The Fresh Loaf

News & Information for Amateur Bakers and Artisan Bread Enthusiasts

Bitter?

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Bin's picture
Bin

Bitter?

I'm having issues with my bread.  Using a basic recipe (yeast, water, flour, a little bit of sugar) the dough seems to develop an off smell and tastes bitter which persists through baking.  This has happened more than once.  I notice this change in smell as early as 30 min. into an initial rising.  I've been looking around about bread developing funny tastes or smells and I can say that the smell and taste isn't sour nor are my ingredients rancid.  I'm at a loss as to why this happens, because my sourdoughs and brioche come out just fine.


Anyone have some tips, answers, ideas?

Mini Oven's picture
Mini Oven

or something in it...  run the flour thru a sieve to eliminate any added protein.  Make just a pancake from the flour & water and taste, then add one ingredient at a time to the batter to see when the changes occur.  could be the salt... or the sugar... or the bowl you're mixing in.  Or the time of day the water is poured. Bread board?  use the same equipment you use for the bread.  Bread pan surface or old oil on the surface?  Play detective, write everything down.

Mini Oven's picture
Mini Oven

but then it would affect the brioche as well.  I suspect more the bowl or flour scoop  ..got more than one cook in the kitchen?  Do you use the same bowl for mixing bread as salads and spicy foods?  Maybe the bowl needs a good scrubbing.  I throw scoops in every canister so they each have their own.  Thoroughly sniff and taste your flour scoop and wash it in hot sudsy water.  


My son did a number on a loaf once without ever realizing it.  I figured out he had chopped chillies and made his famous hot sauce using my most commonly used baking equipment.  He thought he got everything washed and put away.  Ha!  He underestimated chili oil.  I had to track down and thoroughly clean every piece of equipment including my spice grinder, kitchen machine, mixer, various plastic bowls (he now uses glass) scrapers, wooden spoons, etc.  He must have had a blast in the kitchen!  :)  I bring it up because the first sign was an "off smell" of the dough.  


Mini

Mini Oven's picture
Mini Oven

or does the bread also have a funny taste?


How much yeast are you using in the recipe compared to flour?

Bin's picture
Bin

The bread still tates bitter even after the cooking. 


I'm really the only one that uses the equipment, I wash it all pretty well, and don't usually use it for much else.  I get this problem anytime I attempt to make any basic bread. No matter what time of day or season of the year.  It's a problem I've had for a while.  I've never been able to make a basic loaf of white bread, or dinner rolls, ect.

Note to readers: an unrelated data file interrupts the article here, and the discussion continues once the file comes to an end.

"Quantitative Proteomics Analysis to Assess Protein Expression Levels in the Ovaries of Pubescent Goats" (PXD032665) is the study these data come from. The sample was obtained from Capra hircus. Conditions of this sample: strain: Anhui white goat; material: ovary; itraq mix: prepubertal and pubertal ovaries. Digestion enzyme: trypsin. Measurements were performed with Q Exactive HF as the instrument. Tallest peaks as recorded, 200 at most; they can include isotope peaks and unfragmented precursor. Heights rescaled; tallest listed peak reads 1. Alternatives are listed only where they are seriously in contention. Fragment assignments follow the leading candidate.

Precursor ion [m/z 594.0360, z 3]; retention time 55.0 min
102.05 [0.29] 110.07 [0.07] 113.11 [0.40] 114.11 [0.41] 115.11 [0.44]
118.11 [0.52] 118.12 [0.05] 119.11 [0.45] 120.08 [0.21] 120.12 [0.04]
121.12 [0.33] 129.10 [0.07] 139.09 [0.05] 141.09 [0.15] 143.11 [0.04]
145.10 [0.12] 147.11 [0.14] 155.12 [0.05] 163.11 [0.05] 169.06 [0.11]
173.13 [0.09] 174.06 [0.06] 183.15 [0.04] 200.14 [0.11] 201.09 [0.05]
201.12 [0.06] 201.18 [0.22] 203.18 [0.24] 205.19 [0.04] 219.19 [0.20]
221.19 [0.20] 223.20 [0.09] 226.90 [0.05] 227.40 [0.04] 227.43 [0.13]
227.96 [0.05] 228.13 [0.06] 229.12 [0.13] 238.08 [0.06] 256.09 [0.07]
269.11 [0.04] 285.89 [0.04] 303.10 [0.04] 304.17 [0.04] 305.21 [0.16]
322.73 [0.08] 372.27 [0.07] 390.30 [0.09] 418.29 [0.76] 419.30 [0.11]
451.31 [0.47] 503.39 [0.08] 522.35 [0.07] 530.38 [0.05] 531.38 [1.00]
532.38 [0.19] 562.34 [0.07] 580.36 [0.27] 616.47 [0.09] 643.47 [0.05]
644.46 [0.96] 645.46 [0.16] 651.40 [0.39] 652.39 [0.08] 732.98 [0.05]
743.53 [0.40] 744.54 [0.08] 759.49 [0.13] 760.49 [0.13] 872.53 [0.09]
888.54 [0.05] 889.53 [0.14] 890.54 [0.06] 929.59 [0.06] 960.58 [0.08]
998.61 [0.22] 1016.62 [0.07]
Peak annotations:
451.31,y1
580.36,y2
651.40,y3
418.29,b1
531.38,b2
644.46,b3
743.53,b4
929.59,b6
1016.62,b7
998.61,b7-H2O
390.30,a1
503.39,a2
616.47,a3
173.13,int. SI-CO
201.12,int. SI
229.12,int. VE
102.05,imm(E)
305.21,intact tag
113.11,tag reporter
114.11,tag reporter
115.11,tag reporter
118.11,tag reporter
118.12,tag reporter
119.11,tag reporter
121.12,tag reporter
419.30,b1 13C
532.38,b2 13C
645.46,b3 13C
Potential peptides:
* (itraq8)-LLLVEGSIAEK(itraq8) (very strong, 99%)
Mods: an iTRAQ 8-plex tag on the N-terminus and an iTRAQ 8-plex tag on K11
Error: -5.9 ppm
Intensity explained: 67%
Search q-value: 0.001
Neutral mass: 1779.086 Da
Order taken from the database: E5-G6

I'm thinking that maybe in things like the brioche all the extra ingredients just mask that flavor, but I'm not really sure on that part. 


I've develped this problem for any ratio of about lets say around 1 packet of yeast to 3-6 cups of flour.


I messed around with a recent batch and I think it smells like I'm making alcohol.


 

cranbo's picture
cranbo

1 pkg yeast (7.1g) to 3 cups flour (avg. 375g) = 1.89% yeast


1 pkg yeast (7.1g) to 6 cups flour (avg. 750g) = 0.95% yeast


the alcohol smell means your dough is overfermented. 


For a lean dough (no added fat or protein), the former ratio is pretty high, and you will get extremely rapid fermentation, which is not good for developing your flavor. In rich or sugary doughs (like brioche, etc), it's good; you need extra yeast to promote fermentation. 


The latter ratio for lean doughs is good. It means that you'll typically get a bulk rise of about 1 hour til double at room temperature, which is decent for flavor. 


I'd try using even less yeast (0.75% yeast) in your lean doughs, and letting them ferment for longer. 


If you share a sample recipe with us, we might be able to help diagnose your issues with more accuracy. 


 

jcking's picture
jcking

If none of the great suggestions above fail to solve the problem, which I doubt. I would use bleach on all the utencils. Also is there anything metalic that is used only for the bread? Such as a spoon or bowl.


Jim

Bin's picture
Bin

Thanks so much


I'll try out all the recommendations and post my results!

jcking's picture
jcking

From "Cookwise" Shirley Corriher says, "However, terrible tasting short-chained acids are produced if the dough is hot for a long peroid."


Jim